Tackling corruption and instilling a culture of good governance in both the public and private sectors is the most important development challenge that Sierra Leone has faced since the 1970s.
Without reforms that dismantle the financial, political, and administrative structures that perpetuate corruption, Salone will be unable to break the cycle of cronyism and bad governance that has constrained its tremendous potential for economic, political, and social development.The following three issues adversely affect economic growth: corruption, illicit financial flows, and trade mis-invoicing.
Generally in Africa, according to the Corruptions Perceptions Index 2013, the most corrupt African countries that are: 1) Somalia, 2) Sudan, 3) South Sudan, 4) Libya, 5) Chad. Generally, the countries that are perceived to be the least corrupt are the continent’s island-states and those that are in and around southern Africa - 1) Botswana, 2) Cape Verde, 3) Seychelles, 4) Rwanda, and 5) Namibia.
Illicit Financial Flows
Phantom firms and lax financial transparency requirements, especially in countries that are dependent upon resource-exportation, allow individuals to appropriate a country’s wealth and generate massive outflows of capital.
Outflows remove capital from the economy and a significant portion of these outflows find their way to the off-source bank accounts of the country’s elite, increasing its personal wealth while decreasing taxable income and depriving the home market of capital for further development. Thus, in many cases, the average wealth and income of the majority of citizens stagnate, and in some situations these measures actually decrease over time, motivating some to call the
phenomenon the resource curse.
According to Global Financial Integrity, the countries that experienced the highest net resource outflows were: 1) Nigeria, 2) Libya, 3) South Africa, 4) Algeria, and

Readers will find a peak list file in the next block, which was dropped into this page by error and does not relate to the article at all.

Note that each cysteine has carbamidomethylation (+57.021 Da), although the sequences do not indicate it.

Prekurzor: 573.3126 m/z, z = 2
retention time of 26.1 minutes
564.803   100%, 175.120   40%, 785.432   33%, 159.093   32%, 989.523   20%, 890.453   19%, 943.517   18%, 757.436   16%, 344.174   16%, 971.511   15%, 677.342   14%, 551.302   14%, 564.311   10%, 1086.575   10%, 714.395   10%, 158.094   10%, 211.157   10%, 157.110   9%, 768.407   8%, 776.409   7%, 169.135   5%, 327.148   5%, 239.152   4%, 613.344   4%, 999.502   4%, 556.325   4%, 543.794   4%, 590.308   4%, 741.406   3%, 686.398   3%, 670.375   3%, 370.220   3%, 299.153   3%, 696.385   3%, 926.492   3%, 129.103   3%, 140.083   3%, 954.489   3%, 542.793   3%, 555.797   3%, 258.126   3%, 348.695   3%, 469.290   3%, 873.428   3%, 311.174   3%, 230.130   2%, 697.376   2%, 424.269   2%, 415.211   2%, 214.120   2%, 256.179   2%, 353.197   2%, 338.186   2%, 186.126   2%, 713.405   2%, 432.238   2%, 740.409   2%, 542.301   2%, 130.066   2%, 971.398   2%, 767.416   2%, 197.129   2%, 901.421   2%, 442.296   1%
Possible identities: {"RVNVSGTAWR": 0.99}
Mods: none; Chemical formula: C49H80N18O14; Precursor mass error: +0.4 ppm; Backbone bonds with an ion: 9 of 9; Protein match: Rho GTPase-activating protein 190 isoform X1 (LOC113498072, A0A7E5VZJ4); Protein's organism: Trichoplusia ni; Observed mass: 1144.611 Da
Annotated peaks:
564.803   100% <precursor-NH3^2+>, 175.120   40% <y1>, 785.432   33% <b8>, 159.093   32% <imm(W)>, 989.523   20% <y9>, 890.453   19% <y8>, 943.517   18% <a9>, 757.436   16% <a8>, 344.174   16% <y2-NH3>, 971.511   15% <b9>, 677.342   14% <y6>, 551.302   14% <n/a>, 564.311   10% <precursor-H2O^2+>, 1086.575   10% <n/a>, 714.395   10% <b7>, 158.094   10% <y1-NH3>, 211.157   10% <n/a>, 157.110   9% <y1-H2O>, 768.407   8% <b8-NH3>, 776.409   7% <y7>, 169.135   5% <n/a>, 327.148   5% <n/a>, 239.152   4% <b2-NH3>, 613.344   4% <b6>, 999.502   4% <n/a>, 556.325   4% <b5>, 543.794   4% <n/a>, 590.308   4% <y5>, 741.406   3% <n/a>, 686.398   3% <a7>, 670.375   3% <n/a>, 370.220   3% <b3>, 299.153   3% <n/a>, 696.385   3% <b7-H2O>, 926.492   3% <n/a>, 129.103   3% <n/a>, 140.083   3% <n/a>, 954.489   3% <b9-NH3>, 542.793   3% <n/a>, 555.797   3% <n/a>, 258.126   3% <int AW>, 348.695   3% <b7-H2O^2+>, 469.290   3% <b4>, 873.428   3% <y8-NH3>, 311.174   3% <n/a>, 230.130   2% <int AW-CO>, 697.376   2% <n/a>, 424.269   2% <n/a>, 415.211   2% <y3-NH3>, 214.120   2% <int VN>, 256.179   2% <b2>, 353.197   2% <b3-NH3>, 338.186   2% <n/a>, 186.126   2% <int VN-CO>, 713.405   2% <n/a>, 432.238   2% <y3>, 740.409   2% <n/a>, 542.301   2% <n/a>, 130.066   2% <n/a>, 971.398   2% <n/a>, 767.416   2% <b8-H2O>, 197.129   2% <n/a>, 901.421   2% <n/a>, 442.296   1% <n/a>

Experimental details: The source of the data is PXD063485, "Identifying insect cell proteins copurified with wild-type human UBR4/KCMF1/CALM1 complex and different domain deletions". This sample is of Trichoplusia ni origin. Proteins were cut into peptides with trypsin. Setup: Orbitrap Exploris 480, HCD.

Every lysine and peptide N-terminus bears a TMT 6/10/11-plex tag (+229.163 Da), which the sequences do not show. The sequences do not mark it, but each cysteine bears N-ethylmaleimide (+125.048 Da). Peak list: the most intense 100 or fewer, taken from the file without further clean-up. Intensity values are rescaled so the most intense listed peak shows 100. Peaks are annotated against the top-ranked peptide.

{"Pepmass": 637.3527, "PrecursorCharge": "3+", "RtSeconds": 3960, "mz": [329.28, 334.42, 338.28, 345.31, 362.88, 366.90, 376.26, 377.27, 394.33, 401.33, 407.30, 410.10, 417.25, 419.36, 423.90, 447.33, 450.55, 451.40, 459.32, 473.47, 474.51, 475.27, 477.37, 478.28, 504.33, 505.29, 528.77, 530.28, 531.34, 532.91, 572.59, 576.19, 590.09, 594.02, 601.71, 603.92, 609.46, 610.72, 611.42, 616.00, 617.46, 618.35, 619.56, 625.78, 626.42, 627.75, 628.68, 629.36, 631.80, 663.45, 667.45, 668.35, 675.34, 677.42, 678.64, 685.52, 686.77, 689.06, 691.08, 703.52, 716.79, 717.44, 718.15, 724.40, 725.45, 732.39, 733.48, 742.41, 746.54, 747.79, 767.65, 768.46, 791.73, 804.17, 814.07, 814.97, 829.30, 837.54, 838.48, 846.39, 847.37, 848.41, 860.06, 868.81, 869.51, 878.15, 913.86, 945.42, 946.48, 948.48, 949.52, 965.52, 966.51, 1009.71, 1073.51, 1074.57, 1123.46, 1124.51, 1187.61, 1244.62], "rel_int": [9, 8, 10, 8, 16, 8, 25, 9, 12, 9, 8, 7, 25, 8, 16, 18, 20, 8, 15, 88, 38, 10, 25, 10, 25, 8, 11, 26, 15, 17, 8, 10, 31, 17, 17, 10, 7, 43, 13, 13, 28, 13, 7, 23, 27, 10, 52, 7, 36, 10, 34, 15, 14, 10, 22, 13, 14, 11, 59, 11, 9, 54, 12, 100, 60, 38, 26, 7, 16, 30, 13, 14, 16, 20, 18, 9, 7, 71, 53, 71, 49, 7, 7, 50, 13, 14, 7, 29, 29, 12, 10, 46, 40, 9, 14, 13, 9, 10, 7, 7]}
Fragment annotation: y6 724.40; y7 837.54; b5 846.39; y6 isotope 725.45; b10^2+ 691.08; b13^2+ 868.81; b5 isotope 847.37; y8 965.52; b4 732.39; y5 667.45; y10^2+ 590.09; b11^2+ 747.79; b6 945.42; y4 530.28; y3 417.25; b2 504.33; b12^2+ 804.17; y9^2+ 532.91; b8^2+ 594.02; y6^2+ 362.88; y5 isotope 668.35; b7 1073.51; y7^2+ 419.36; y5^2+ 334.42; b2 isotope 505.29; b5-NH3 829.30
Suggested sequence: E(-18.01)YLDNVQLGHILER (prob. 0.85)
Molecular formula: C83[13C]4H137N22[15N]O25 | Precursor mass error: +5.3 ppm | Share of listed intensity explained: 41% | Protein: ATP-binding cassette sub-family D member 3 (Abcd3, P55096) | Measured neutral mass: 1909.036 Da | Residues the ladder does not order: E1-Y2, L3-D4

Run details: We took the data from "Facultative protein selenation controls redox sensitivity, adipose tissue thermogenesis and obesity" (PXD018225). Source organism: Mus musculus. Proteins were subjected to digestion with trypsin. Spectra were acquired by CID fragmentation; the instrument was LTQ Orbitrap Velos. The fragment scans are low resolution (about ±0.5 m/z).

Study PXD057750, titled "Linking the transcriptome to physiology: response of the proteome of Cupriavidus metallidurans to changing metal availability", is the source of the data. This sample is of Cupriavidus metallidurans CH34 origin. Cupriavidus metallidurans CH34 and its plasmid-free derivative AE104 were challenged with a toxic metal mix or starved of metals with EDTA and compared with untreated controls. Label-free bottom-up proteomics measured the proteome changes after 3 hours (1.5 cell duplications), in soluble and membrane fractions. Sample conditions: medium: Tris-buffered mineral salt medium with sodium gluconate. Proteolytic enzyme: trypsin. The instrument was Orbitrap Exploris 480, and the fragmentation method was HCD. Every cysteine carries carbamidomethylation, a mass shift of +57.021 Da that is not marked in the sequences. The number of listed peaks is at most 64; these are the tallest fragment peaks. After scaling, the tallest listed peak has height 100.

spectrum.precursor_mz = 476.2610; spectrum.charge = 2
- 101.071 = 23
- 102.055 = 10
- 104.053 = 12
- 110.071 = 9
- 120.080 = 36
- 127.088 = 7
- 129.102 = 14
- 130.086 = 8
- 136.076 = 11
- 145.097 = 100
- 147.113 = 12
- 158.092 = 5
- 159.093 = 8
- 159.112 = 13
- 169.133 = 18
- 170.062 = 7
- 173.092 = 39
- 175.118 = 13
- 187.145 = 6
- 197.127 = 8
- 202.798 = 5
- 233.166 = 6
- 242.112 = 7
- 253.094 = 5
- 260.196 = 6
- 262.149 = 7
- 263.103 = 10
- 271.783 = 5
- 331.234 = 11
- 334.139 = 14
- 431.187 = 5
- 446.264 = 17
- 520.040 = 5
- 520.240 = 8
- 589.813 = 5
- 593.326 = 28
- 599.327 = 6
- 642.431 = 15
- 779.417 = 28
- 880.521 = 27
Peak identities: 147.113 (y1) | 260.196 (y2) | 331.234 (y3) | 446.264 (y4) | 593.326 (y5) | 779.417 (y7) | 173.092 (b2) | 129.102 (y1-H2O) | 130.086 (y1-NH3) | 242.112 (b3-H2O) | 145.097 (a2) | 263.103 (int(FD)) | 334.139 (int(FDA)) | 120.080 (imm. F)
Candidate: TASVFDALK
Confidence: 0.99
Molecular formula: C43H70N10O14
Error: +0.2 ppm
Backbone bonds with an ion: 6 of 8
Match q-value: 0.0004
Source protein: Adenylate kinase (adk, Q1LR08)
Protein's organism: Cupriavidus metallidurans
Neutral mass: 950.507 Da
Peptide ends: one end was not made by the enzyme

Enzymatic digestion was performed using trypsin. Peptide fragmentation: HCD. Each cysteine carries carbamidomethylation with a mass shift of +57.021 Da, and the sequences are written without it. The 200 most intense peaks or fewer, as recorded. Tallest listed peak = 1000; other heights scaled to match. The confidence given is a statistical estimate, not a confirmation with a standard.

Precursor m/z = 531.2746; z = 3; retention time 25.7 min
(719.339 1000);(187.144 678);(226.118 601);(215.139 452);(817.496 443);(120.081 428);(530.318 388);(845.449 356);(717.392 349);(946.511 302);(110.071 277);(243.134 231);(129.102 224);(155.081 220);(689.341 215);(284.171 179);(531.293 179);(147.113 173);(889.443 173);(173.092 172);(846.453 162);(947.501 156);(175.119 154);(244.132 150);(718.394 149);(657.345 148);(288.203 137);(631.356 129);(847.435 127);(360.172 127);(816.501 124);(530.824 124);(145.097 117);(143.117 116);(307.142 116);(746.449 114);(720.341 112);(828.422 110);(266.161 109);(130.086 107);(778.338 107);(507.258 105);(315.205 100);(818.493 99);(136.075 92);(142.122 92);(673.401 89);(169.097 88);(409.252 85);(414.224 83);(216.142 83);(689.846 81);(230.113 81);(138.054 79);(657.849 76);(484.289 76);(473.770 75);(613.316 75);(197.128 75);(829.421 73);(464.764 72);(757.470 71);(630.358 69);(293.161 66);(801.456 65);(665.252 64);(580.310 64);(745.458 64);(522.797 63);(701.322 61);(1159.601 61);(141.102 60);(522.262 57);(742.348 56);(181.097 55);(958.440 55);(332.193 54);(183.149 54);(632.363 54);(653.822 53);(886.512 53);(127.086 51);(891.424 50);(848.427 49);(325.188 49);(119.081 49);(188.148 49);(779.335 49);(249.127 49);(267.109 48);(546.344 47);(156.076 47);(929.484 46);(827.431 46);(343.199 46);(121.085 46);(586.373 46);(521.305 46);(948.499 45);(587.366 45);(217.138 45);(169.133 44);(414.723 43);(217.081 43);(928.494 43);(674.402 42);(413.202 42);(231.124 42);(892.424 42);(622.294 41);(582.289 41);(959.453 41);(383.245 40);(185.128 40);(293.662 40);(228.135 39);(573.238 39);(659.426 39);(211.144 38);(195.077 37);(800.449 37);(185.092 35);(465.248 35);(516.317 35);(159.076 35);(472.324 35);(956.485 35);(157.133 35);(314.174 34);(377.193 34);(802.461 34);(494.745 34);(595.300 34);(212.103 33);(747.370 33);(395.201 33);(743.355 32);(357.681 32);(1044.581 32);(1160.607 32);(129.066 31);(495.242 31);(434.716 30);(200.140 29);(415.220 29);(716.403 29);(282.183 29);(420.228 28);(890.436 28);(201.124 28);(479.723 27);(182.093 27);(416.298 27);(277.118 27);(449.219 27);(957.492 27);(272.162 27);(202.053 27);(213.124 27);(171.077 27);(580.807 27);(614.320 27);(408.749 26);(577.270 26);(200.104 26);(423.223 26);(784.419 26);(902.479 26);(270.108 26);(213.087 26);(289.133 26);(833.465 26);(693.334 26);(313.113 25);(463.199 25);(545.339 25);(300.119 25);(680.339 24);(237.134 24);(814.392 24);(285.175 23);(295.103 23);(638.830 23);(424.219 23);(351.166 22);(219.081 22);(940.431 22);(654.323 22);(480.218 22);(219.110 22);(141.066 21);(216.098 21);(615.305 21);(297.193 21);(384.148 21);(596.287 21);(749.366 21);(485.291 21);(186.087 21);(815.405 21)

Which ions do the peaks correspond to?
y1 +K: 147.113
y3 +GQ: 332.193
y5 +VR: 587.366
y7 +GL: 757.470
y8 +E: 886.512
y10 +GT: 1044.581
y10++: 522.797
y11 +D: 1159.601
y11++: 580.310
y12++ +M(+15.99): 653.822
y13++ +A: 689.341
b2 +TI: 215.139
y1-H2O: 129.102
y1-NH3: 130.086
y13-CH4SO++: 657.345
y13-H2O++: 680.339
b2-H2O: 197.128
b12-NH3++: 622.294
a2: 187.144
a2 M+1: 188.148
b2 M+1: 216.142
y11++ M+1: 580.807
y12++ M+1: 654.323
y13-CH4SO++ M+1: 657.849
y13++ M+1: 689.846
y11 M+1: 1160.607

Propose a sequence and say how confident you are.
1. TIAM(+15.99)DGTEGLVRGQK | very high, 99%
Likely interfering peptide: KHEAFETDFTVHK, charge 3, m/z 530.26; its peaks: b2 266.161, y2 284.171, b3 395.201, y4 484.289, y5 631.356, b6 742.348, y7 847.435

5) Angola. The countries that experienced the highest net resource inflows were: 1) Morocco, 2) Kenya, 3) Ghana, 4) Tunisia, and 5) Tanzania. Generally, the regions with economies more heavily dependent upon resource-exportation, which as an industry is incredibly vulnerable to corrupt practices, such as North and West Africa experienced the highest net outflows. The regions with economies that are not as heavily dependent upon resource-exportation such as East Africa experienced moderate net inflows. These outflows contribute to high levels of inequality, giving rise to continued economic stagnation and civil strife.
Even countries that have experienced higher capital inflows than outflows still suffer from the presence of illicit financial flows in various ways, such as the loss of taxable revenue. The source of illicit financial flows is often trade-mis-invoicing, or when individuals purposely commit fraud by mis-stating the quantity, quality, and value of goods. The major types of trade-mis-invoicing are: 1) export under-invoicing, 2) export over-invoicing, 3) import under-invoicing, and 4) import over-invoicing.
According to Global Financial Integrity, export under-invoicing allows individuals to transfer the difference between the market and stated value into offshore accounts, avoiding taxes in the process. Export under-invoicing allows individuals to obtain extra export credits, and avoid both capital controls and state scrutiny. Import under-invoicing allows individuals to avoid tariffs and VAT taxes. Finally, import over-invoicing allows individuals to disguise the movement of capital out of a country, avoiding capital controls and possibly reducing the number of taxes they must pay to the government.
Thus, President Bio and the policymakers must recognize that addressing corruption through financial transparency and regulatory measures is necessary in order to achieve good governance and inclusive, sustainable development.